MANILA • The Asian Development Bank (ADB) kept its growth estimates for developing Asia for this year and next at 5.7 per cent, saying sustained expansion in China and India can steady the region, but warned of risks from a looming United States interest rate hike.
The lender increased its growth forecast this year for China to 6.6 per cent from 6.5 per cent, and for next year to 6.4 per cent from 6.3 per cent, citing fiscal and monetary stimulus measures in the world's second-largest economy.
The projections for India were kept at 7.4 per cent for this year and 7.8 per cent for next year, driven by strong consumption and an investment revival, the ADB said in an update yesterday of its Asian Development Outlook released in March.
"Strong growth in China and India is helping the region maintain its growth momentum," said Mr Zhuang Juzhong, ADB deputy chief economist. "Still, policymakers need to watch for downside risks, including potential capital reversals that could be triggered by monetary policy changes in advanced economies, especially the US," he said.
For South-east Asia, the outlook was at 4.5 per cent for this year, supported by first-half strength in the Philippine and Thai economies, ADB said.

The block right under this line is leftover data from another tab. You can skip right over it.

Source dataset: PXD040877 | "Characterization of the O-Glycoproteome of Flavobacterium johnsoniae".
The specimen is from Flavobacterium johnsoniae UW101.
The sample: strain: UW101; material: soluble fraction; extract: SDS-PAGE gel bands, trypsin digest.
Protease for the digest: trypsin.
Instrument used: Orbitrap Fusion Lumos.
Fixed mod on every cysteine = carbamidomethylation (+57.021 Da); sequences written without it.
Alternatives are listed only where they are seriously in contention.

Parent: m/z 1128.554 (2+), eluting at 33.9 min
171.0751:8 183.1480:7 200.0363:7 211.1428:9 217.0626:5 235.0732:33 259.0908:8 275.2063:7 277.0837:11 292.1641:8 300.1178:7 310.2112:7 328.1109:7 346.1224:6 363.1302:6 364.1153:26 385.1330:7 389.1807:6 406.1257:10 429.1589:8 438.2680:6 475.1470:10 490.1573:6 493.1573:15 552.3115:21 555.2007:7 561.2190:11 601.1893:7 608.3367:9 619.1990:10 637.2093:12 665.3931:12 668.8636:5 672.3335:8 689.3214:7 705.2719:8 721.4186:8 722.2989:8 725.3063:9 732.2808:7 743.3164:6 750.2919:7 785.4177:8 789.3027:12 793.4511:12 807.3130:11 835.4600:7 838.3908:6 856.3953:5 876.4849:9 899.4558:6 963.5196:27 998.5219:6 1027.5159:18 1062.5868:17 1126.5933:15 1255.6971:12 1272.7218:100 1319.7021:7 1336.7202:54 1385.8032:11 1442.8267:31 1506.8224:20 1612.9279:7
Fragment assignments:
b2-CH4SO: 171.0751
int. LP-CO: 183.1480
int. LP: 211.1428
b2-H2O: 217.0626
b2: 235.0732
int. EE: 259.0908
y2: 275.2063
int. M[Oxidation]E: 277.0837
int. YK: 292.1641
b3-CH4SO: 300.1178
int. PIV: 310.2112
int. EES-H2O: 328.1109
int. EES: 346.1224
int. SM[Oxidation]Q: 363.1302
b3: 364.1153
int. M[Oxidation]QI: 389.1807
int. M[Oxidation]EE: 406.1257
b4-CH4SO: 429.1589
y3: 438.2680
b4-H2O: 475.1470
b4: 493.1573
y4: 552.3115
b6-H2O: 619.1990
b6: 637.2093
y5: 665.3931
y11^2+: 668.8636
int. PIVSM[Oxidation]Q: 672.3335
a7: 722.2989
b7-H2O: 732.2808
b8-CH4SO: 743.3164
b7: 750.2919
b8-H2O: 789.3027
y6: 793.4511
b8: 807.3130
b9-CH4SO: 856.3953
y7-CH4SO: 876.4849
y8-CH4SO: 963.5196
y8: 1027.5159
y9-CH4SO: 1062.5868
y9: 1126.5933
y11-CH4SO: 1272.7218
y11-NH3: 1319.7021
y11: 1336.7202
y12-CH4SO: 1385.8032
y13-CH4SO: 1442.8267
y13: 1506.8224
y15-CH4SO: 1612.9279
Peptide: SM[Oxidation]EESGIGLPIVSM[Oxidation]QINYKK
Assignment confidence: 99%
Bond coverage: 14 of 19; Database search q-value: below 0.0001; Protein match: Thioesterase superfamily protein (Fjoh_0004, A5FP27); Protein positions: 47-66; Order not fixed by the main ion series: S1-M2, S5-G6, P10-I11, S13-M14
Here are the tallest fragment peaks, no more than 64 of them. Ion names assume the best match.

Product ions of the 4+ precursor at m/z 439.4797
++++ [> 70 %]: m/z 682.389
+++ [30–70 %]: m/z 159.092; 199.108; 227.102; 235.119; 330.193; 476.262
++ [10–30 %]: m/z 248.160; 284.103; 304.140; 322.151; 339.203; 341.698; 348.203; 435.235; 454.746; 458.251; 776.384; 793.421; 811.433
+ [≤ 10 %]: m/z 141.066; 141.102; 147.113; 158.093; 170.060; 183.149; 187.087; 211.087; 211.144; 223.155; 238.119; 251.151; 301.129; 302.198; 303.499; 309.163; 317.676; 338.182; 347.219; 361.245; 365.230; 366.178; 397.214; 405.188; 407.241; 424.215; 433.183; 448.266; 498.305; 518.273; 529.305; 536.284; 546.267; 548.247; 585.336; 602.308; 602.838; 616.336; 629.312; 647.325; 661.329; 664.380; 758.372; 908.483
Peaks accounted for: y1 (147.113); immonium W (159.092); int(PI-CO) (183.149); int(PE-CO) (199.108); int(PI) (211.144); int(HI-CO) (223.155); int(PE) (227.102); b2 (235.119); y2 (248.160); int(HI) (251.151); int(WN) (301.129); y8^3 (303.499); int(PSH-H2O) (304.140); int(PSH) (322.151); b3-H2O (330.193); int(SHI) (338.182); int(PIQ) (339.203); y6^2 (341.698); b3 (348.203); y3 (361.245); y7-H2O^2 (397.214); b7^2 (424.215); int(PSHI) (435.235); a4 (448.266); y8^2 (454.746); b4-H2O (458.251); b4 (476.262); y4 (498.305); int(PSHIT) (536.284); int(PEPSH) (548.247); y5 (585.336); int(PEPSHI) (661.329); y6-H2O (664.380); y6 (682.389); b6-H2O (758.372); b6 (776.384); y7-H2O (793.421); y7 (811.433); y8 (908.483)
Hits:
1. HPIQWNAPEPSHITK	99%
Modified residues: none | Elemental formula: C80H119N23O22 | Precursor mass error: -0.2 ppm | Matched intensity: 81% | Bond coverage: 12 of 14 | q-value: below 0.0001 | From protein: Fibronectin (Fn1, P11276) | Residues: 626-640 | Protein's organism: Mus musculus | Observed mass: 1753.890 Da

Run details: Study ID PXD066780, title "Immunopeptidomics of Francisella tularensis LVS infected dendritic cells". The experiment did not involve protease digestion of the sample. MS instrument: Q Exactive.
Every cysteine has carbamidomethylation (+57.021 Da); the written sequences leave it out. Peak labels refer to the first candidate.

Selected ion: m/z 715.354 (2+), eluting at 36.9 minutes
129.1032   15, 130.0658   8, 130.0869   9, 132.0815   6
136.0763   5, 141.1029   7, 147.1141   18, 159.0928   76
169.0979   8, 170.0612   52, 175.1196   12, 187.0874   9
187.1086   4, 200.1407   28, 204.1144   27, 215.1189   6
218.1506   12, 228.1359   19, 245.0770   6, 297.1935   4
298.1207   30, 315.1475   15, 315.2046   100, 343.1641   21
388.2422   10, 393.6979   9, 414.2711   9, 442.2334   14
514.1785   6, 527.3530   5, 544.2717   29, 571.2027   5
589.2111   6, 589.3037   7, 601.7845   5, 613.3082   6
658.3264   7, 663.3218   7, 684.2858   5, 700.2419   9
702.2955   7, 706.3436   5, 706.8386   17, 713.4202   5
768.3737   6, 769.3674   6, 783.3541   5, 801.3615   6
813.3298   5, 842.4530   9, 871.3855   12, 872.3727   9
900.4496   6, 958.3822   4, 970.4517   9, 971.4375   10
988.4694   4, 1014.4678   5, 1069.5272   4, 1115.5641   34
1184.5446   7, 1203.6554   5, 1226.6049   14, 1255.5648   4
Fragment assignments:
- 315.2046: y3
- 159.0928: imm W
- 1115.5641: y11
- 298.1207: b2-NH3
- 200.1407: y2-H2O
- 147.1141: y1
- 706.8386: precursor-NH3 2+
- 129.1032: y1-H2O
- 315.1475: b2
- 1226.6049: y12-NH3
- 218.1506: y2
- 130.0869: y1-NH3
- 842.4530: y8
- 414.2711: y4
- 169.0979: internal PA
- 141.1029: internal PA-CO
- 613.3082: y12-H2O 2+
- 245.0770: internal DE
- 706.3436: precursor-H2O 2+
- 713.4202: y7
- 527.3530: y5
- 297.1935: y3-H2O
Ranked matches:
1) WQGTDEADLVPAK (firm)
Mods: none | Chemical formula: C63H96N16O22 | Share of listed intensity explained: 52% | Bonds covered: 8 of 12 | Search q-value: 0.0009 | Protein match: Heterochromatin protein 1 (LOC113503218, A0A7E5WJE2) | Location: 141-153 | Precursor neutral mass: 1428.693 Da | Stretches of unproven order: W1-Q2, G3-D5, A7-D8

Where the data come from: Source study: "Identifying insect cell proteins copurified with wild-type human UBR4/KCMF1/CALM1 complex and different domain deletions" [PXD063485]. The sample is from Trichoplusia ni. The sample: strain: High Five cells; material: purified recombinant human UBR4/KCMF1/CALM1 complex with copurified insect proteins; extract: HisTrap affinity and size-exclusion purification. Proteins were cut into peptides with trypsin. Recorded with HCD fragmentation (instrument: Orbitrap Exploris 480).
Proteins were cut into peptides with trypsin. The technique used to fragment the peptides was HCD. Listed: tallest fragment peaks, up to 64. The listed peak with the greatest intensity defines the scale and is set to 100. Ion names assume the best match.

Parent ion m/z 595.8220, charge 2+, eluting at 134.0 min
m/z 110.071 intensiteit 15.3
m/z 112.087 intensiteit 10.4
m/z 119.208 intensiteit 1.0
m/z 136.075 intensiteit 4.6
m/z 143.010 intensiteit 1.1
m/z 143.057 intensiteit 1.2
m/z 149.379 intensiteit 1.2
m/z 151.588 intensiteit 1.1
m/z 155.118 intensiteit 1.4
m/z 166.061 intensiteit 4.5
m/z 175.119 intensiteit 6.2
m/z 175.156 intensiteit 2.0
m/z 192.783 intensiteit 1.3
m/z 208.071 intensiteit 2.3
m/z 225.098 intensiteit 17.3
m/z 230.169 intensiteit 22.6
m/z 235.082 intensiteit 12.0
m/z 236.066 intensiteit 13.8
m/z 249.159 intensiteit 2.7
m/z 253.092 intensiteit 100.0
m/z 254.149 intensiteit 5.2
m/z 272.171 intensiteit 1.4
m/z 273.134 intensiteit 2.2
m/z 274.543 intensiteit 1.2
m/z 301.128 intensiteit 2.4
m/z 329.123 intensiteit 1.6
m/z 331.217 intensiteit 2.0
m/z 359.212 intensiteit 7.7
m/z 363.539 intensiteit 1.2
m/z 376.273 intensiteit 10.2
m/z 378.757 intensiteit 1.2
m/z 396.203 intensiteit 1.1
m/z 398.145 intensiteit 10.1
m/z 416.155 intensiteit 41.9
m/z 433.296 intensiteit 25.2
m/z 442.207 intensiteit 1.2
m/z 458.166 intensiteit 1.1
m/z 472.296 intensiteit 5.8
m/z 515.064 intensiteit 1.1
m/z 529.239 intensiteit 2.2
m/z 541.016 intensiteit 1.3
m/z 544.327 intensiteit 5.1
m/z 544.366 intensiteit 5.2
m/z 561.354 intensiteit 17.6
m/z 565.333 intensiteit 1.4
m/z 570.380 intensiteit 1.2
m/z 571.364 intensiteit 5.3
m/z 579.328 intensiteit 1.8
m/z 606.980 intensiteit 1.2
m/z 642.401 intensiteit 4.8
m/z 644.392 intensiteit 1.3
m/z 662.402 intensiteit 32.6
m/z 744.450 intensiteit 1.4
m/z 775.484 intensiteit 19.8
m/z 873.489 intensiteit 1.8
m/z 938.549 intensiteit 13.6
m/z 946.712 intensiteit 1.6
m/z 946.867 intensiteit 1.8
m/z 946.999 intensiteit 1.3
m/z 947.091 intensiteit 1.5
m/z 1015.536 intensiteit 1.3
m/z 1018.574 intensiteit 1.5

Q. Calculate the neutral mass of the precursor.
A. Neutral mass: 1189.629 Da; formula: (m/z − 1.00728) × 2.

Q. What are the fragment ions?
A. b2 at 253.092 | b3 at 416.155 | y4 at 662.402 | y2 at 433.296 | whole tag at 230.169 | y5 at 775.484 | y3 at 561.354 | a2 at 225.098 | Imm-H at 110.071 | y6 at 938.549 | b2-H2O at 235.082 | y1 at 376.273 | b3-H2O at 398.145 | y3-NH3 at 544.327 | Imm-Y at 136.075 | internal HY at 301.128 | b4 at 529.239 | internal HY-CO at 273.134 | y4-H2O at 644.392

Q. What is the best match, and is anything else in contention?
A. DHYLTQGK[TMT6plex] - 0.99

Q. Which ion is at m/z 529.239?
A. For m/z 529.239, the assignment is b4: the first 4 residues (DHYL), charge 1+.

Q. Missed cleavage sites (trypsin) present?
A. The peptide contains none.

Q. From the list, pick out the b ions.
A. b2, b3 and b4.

But it cut the 2017 forecast for the region to 4.6 per cent from its March outlook of 4.8 per cent.
The possibility of a US interest rate hike could disrupt capital flows and complicate macroeconomic management in the region, the bank said.
"Private debt is on the rise in many Asian economies, which could become unsustainable if economies struggle or interest rates rise sharply," ADB said.
The US Federal Reserve left interest rates unchanged last week but strongly signalled it could still tighten monetary policy by the end of the year if the labour market keeps improving.
The Fed has two more meetings this year.
It last raised interest rates in December last year at 0.25 per cent to 0.5 per cent, its first increase in nearly a decade.